What a Shame: Legislators are misguided about fixing our schools.
- By Paul Abramson
- February 1st, 2012
Over the last several weeks, I’ve been looking at and analyzing data on
school construction. The result — School
Planning & Management’s 17th Annual School Construction
Report — can be found on other pages in this magazine.
The data was compiled by Market Data Retrieval, a Dun & Bradstreet
Company, and it not only identified construction projects, it provided a
one-line text description of what was being planned and its status. Reading
those one-liners, I began to discern a disturbing pattern, especially in regard
to retrofit projects.
The project purpose was often described in terms of need — “replace roof,”
“safety,” “clean drinking water,” “handicapped access” but in almost half of the
prospective projects the tag line was “the project is on hold pending funding.”
What a shame. It has been three years since legislation was proposed
that would have made federal dollars available to help fix up schools,
hospitals, bridges and similar deteriorating public-use structures. School
districts across the nation identified their problems and prepared plans to fix
them. All that was needed was Congressional approval of legislation everyone
could support. After all, such construction programs would not only create
jobs, they would also result in improvements to public facilities in every
single congressional district in the U.S. Every sitting member of Congress
would be able to stand in front of an improved facility and take credit for it.
A win-win situation, one would think.
But the legislation was never passed and the deteriorated facilities
remain as they were.
While Congress could never provide dollars to fix buildings, its members
have plenty of time to determine how schools should teach. And that, in my
view, is not a good thing.
American education is in trouble today, and the trouble has nothing to
do with comparisons to the education systems of other nations, or with the
number of engineers and scientists being produced by China. American education
is in trouble because politicians and others with no knowledge of education, of
children or of learning processes are setting the school agenda and funding
Thus, all of education waits with bated breath while members of Congress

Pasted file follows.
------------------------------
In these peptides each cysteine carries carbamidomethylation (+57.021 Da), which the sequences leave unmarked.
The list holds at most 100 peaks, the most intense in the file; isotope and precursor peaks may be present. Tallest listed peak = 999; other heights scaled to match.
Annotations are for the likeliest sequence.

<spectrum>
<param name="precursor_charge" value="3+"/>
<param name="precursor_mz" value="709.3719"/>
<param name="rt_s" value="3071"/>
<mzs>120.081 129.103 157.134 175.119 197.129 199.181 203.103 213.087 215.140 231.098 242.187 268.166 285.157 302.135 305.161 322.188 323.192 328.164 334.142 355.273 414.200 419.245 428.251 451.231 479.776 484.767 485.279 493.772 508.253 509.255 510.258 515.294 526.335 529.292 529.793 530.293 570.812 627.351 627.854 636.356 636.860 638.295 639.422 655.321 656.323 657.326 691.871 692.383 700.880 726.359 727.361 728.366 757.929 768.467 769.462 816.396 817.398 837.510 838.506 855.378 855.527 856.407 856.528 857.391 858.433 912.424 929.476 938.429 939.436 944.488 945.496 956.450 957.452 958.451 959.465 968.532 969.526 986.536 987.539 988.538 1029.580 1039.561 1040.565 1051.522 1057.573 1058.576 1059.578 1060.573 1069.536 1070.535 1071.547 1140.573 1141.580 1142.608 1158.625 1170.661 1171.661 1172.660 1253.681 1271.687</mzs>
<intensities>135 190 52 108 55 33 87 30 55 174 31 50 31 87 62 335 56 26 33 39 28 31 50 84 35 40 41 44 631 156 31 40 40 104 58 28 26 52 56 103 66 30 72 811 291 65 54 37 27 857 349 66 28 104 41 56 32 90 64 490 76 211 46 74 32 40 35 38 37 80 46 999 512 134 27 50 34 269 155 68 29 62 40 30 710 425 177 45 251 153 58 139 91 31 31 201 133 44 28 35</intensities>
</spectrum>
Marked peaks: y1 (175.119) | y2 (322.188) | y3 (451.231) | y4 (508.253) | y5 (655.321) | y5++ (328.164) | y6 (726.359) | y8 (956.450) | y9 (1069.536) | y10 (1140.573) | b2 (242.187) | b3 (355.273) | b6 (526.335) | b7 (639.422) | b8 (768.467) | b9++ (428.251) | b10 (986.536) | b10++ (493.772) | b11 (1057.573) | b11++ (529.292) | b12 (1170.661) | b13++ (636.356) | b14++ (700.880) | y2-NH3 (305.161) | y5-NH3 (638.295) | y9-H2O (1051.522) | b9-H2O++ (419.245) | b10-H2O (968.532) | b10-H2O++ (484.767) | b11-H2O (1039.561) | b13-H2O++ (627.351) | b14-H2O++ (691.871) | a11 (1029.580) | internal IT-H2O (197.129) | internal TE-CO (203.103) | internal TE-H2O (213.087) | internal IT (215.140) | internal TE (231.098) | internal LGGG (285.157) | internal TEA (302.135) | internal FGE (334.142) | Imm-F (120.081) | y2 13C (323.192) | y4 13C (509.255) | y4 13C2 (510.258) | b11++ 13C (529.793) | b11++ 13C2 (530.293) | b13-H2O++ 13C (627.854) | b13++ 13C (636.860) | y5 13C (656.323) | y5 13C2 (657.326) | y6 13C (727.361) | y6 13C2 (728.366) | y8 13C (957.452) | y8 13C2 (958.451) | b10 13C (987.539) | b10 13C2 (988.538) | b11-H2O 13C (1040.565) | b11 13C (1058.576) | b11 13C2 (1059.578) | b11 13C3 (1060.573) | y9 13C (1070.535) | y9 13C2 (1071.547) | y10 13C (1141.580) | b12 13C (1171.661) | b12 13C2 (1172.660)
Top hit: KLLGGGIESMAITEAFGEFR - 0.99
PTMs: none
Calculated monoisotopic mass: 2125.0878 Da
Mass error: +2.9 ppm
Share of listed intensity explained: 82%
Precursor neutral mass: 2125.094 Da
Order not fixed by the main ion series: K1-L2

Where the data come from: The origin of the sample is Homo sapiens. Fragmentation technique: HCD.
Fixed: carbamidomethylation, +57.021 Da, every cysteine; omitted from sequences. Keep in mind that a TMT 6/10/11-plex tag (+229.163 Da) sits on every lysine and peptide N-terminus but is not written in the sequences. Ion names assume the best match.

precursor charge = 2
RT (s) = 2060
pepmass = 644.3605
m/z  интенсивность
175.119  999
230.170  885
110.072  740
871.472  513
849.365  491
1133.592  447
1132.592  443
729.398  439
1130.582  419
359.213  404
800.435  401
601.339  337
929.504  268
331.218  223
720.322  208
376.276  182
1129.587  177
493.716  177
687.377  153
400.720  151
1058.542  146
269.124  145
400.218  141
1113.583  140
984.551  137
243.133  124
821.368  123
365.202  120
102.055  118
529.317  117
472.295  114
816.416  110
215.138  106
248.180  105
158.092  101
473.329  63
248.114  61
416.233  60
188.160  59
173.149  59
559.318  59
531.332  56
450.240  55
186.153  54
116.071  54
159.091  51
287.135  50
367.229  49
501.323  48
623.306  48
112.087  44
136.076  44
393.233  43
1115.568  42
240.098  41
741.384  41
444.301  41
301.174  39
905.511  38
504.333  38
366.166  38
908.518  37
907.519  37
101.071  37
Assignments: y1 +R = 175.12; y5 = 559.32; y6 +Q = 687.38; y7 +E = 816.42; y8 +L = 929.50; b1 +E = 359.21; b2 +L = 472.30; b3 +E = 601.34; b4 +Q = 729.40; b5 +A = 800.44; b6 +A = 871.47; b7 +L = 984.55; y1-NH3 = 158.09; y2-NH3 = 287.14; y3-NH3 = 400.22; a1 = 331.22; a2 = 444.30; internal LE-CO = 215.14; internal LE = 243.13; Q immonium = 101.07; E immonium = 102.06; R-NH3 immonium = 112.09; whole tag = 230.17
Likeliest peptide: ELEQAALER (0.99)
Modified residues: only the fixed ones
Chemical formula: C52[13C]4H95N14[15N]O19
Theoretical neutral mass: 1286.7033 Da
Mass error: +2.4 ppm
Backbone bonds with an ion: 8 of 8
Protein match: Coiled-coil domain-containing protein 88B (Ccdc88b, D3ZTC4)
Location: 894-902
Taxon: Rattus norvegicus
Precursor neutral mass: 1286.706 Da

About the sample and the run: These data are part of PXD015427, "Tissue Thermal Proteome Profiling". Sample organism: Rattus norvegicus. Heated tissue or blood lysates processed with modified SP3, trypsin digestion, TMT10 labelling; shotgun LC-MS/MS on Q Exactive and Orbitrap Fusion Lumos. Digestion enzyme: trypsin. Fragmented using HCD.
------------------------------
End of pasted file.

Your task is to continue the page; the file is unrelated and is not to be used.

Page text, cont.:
sit in Washington and argue over whether we should have a Democratic or a
Republican way to educate children when, or if, “No Child Left Behind” is
The fact that both ways depend on testing systems that are contrary to
what is best for children is not even a consideration. Nor is there any serious
discussion at the political level of the ridiculousness of a system that
penalizes struggling schools (usually in poor neighborhoods) by taking
resources away from them. Whatever the politicians decide, the schools
apparently will have to do.
Politicians in Washington and most state capitals have another agenda
that is at least as serious. Having stated — with few independent facts or figures
— that education in America is failing, they are finding more and more ways to
take taxpayer money that has sustained our public education system and put it
into private hands. We now have examples of public school systems that have
essentially been bankrupted because of laws that force them to fund private,
for-profit, charter schools. And federal regulations are pushing states to
create more charter schools, despite study after study showing that, at best,
they provide no better educational outcomes than do the public schools serving
the same student populations.
Why this support for charter schools? Two obvious reasons come to mind.
First, creating them provides an aura that governors and legislators are “doing
something” about education. Second, it puts public money into private hands —
it is a step toward privatization of public schools — and in those private
hands, some of the profit, at least, might find its way back into the political
Another disturbing trend — Some legislatures and governors are now also dabbling
directly into curriculum, dictating what should be taught in such areas as
evolution, climate change and sex education rather than leaving it to the
people who are expert in the subjects.
As a person who has worked with
the public schools for more than 50 years, I’m very concerned by the trends I
see, and equally concerned by the failure of the organizations that represent
administrators, teachers, professors, school planners and involved parents, to
come together as a cohesive force to take back the educational initiative in
our nation. If they do not do so, and do it quickly, the supposed deterioration
in American education will be a fact and will accelerate, as people with little
knowledge set America’s educational course.